Over 50% of U.S. publicly traded corporations and 60% of the Fortune 500 companies are incorporated in Delaware; the state’s attractiveness as a corporate haven is largely because of its business-friendly corporation law. Franchise taxes on Delaware corporations supply about one-fifth of its state revenue. Although Delaware is ranked first tax haven in the world by Tax Justice Network, it is not listed on the OECD’s 2009 “Black List”, despite objections of Luxembourg’s and Switzerland’s authorities.
The Delaware Constitution establishes a number of courts:
The Delaware Supreme Court is the state’s highest court.
The Delaware Superior Court is the state’s trial court of general jurisdiction.
The Delaware Court of Chancery deals primarily in corporate disputes.
The Family Court handles domestic and custody matters.
The Delaware Court of Common Pleas has jurisdiction over a limited class of civil and criminal matters.
Minor non-constitutional courts include the Justice of the Peace Courts and Aldermen’s Courts.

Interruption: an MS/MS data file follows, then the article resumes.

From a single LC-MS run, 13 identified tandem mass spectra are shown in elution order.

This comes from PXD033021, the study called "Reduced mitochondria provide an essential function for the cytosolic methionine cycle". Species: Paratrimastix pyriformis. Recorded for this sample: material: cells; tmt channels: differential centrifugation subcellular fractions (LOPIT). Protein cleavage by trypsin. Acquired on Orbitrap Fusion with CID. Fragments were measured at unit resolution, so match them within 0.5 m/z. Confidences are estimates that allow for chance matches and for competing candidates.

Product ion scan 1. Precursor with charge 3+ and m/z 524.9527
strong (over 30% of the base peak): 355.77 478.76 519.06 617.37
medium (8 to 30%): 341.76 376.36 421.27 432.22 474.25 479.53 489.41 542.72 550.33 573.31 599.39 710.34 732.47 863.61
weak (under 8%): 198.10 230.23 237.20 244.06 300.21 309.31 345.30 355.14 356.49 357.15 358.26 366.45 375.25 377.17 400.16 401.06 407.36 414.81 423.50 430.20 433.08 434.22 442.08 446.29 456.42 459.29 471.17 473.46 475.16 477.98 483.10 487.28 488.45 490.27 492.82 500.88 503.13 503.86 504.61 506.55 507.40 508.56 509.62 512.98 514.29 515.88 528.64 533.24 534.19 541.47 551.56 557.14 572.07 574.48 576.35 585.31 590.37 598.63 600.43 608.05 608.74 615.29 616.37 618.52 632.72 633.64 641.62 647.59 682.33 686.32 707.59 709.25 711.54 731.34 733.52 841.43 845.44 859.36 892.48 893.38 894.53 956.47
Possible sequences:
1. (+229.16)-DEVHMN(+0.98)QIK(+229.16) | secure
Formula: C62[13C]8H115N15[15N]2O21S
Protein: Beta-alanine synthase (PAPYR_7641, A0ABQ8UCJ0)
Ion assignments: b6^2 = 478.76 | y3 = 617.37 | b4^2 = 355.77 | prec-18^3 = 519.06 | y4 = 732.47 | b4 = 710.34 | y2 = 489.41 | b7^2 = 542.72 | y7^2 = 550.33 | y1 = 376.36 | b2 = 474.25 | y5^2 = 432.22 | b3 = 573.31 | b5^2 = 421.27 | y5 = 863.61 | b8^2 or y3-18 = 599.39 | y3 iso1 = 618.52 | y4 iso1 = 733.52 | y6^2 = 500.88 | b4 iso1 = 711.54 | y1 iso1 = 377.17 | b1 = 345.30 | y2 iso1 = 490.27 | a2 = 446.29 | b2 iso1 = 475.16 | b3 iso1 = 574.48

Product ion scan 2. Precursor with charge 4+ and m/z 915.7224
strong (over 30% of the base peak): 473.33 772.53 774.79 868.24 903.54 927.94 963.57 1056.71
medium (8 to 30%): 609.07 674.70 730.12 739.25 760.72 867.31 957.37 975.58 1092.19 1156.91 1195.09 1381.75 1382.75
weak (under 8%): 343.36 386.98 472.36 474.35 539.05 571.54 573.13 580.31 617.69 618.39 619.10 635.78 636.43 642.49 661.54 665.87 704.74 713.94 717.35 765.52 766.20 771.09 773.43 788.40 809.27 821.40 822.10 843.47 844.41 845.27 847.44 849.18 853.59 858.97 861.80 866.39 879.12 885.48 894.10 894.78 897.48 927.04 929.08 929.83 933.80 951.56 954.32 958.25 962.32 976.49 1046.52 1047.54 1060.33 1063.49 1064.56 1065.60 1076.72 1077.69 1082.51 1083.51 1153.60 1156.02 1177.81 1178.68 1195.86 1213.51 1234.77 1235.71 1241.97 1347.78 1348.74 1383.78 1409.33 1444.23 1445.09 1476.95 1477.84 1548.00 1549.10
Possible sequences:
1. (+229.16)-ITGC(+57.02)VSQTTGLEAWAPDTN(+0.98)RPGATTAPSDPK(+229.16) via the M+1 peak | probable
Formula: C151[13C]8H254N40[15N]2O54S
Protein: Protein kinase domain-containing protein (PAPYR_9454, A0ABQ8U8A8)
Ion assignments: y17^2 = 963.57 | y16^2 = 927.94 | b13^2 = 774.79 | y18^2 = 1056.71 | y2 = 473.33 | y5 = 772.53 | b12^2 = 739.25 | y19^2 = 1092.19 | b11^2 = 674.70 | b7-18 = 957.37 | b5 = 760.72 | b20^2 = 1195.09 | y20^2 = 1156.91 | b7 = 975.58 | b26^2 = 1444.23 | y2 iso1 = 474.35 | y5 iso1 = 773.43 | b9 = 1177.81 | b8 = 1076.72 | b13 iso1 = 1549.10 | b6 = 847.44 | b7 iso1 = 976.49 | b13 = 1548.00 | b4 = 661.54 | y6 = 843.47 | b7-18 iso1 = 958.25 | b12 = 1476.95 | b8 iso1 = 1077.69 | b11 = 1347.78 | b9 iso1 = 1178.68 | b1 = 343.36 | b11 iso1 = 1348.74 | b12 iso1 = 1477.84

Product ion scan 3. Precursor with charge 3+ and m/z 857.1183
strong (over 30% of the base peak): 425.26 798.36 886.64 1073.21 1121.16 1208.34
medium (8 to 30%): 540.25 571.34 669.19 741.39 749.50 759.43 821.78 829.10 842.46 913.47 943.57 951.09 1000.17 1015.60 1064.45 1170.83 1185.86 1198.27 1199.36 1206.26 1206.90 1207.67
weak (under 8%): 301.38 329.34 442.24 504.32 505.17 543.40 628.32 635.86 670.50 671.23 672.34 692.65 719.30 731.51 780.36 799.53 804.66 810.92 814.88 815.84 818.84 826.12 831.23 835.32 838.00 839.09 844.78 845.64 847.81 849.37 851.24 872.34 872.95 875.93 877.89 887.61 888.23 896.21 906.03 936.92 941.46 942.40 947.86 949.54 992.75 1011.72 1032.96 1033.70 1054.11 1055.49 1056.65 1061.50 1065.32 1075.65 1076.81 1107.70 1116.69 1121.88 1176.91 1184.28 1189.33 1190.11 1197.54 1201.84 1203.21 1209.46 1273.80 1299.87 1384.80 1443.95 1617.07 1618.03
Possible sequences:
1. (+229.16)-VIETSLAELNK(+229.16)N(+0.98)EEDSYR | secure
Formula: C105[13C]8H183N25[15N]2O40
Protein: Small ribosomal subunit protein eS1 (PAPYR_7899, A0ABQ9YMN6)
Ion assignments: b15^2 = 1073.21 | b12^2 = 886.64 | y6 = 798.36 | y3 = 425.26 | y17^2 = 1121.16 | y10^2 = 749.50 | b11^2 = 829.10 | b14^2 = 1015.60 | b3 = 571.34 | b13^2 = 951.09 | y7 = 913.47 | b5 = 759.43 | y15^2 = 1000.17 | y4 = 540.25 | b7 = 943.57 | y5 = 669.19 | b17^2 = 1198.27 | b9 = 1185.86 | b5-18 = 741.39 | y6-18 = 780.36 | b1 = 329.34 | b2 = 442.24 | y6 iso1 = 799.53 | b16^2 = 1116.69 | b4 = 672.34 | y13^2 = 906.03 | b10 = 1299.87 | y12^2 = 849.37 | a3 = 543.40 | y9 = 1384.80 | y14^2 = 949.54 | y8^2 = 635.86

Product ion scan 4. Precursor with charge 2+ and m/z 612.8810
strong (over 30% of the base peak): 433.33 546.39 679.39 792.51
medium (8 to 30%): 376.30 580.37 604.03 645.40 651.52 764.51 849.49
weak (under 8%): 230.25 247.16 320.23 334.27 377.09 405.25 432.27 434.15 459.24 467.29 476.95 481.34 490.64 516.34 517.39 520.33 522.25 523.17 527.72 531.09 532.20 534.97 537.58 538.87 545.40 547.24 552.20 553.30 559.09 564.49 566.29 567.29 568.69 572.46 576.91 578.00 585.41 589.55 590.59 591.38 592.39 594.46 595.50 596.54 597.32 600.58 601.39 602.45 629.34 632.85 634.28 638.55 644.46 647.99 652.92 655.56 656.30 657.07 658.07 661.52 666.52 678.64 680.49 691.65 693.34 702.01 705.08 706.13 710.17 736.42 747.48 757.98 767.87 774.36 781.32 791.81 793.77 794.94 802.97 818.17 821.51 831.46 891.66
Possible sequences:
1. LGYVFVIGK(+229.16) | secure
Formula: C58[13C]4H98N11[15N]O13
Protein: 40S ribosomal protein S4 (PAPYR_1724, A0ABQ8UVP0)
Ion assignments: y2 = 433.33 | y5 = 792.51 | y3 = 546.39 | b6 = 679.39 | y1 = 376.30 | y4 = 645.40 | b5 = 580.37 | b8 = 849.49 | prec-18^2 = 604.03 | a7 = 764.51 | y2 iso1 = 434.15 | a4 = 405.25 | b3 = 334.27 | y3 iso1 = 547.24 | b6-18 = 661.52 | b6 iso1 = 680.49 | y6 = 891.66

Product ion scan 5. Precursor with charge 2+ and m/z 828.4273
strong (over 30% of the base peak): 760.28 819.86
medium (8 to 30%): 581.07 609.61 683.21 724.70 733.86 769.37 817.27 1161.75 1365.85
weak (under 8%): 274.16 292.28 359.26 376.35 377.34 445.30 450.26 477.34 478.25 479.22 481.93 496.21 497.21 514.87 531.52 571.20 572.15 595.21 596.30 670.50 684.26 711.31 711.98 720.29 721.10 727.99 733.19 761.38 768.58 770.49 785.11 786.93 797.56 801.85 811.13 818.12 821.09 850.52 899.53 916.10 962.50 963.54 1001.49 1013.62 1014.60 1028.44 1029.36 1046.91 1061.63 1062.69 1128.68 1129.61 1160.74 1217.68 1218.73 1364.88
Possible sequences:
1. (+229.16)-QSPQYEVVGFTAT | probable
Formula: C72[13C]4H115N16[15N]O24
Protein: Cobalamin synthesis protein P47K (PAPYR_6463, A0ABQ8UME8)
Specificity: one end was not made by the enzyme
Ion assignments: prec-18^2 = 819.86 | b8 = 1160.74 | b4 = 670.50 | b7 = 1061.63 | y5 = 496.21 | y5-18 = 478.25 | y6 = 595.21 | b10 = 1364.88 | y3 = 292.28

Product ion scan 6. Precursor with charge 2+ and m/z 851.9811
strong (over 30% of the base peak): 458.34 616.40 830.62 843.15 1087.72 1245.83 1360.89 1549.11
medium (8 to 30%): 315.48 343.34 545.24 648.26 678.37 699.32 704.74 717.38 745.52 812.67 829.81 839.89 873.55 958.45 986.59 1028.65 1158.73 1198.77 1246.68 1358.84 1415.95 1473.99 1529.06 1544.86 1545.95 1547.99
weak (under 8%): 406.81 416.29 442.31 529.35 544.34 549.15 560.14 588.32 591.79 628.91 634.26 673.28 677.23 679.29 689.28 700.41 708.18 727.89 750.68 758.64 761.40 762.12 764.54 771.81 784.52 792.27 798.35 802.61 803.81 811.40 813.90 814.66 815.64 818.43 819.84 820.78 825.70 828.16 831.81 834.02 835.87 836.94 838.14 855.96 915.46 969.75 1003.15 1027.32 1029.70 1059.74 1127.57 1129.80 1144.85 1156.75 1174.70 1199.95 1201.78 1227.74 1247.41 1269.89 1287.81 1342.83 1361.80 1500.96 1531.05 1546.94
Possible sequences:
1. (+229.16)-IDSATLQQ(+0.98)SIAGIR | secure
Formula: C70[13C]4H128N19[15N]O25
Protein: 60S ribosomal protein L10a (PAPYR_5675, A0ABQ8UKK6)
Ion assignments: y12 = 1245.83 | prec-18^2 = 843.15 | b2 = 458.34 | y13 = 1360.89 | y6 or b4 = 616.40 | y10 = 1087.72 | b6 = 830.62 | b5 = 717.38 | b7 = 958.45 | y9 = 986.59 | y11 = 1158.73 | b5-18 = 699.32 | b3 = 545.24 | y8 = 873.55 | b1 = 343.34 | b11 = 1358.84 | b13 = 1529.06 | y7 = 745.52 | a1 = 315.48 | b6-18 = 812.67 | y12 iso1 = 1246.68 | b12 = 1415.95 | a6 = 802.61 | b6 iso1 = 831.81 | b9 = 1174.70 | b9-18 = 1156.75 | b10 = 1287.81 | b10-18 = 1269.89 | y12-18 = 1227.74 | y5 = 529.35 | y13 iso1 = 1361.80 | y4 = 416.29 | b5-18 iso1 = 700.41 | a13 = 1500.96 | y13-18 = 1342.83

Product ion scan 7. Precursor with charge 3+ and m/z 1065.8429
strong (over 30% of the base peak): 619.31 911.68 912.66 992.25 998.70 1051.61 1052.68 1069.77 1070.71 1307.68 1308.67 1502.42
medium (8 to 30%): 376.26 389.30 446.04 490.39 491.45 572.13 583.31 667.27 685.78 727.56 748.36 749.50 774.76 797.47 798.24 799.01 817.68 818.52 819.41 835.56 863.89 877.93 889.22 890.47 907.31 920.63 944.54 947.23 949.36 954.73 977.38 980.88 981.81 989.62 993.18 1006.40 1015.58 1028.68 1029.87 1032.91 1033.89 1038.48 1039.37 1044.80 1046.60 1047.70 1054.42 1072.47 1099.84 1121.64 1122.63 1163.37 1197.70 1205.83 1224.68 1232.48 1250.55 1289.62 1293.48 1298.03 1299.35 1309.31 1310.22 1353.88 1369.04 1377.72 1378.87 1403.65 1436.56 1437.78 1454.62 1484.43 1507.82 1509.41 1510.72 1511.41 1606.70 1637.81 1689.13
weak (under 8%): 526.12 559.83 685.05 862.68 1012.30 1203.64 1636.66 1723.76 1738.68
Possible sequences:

Significantly, Delaware has one of the few remaining Courts of Chancery in the nation, which has jurisdiction over equity cases, the vast majority of which are corporate disputes, many relating to mergers and acquisitions. The Court of Chancery and the Supreme Court have developed a worldwide reputation for rendering concise opinions concerning corporate law which generally (but not always) grant broad discretion to corporate boards of directors and officers. In addition, the Delaware General Corporation Law, which forms the basis of the Courts’ opinions, is widely regarded as giving great flexibility to corporations to manage their affairs. For these reasons, Delaware is considered to have the most business-friendly legal system in the United States; therefore a great number of companies are incorporated in Delaware, including 60% of the companies listed on the New York Stock Exchange. Delaware was the last US state to use judicial corporal punishment, in 1952.